37. Five Factor Model of Personality • Do the big five show up in the assessment of personality in cultures around the world? • Do the big five personality traits show up in animals?

  38. Evaluating Trait Perspectives • Contributions • traits influence health, cognitions, career success, and interpersonal relations • Criticisms • ignores the role of the situation in behavior • ignores nuances of an individual’s personality

  39. Personological Perspective • personological perspective - focusing on an individual’s life history or life story • Henry Murray • personology: the study of the whole person • motives are largely unconscious • thematic apperception test (TAT) • need for achievement, affiliation, and power

  40. Life Story Approach • Dan McAdams • our life story is our identity • intimacy motivation • Psychobiography • applying personality theory to one person’s life

  41. Evaluating Life Story Approach • Contributions • rich record of an individual’s experience • Criticisms • difficult and time-consuming • extensive coding and content analysis • prone to bias • not easily generalized

  42. Social Cognitive Perspective • emphasize conscious awareness, beliefs, expectations, and goals • incorporates principles from behaviorism when exploring: • reasoning • beliefs • self reflection • interpretation of situation

  43. Social Cognitive Perspectives • Albert Bandura • reciprocal determinism • behavior, environment, and cognitive factors interact to create personality • Key Processes and Variables • observational learning • personal control • self-efficacy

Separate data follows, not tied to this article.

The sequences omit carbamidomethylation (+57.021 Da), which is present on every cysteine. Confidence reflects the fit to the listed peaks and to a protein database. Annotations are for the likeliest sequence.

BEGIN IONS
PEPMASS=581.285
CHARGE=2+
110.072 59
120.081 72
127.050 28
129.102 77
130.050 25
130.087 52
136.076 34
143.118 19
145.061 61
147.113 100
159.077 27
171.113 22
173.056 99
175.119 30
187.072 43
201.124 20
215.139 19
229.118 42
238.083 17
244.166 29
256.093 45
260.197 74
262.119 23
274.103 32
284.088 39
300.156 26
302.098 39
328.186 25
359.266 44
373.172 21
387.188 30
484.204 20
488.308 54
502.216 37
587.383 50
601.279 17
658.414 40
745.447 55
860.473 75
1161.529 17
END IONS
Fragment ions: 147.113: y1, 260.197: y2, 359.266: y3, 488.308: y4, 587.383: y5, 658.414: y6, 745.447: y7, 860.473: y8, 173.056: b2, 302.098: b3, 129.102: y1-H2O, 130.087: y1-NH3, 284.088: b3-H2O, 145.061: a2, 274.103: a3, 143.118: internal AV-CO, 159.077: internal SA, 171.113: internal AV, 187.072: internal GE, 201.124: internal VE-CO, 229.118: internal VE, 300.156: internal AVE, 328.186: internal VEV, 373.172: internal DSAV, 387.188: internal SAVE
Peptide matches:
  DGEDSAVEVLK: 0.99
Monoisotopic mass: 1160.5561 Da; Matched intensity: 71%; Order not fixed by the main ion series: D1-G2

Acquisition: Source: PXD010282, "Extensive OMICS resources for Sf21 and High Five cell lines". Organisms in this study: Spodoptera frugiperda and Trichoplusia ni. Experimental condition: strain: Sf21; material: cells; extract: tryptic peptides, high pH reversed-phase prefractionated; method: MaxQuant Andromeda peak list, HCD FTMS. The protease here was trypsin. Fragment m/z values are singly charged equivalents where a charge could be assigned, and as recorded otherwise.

44. Self-Efficacy: Make a Life ChangeActivity Handout 12.3 • Steps for Self-Efficacy Success: • Select something you can reasonably expect to be able to do • Don’t be discouraged by past failure • Pay attention to successes • Keep written records of performance • Make a list of situations that are both difficult and not difficult. Begin by tackling the less difficult.

  45. Reciprocal Determinism

  46. Social Cognitive Perspectives • Walter Mischel • Situationalism • behavior and personality vary considerably across context • CAPS Model of Personality • stability over time rather than across situations • interconnections among cognitions and emotions affect our behavior

  47. Evaluating the Social Cognitive Theory • Contributions • focuses on interactions of individuals with their environments • suggests people can control their environment • Criticisms • too concerned with change and the situation • ignores the role of biology • very specific predictions hinder generalization

  48. Biological Perspectives • Personality and the Brain • brain damage alters personality • brain responses correlate with personality • Eysenk’s Reticular Activation System Theory • extraverts and introverts have different base-line levels of arousal • Gray’s Reinforcement Sensitivity Theory • behavioral activation system and behavioral inhibition system

  49. Biological Perspectives • Role of Neurotransmitters • growth of dopamine receptors stimulated by warm care-givers • disposes person to reward-sensitivity (extraversion) • less serotonin in circulation leads to negative mood (neuroticism)

  50. Biological Perspectives • Behavioral Genetics • twin studies reveal substantial genetic influence on Big Five traits • most traits influenced by multiple genes • Evaluating the Biological Perspective • ties personality to animal learning, brain imaging, and evolutionary theory • criticisms (e.g., biology may be the affect, not the cause, of personality)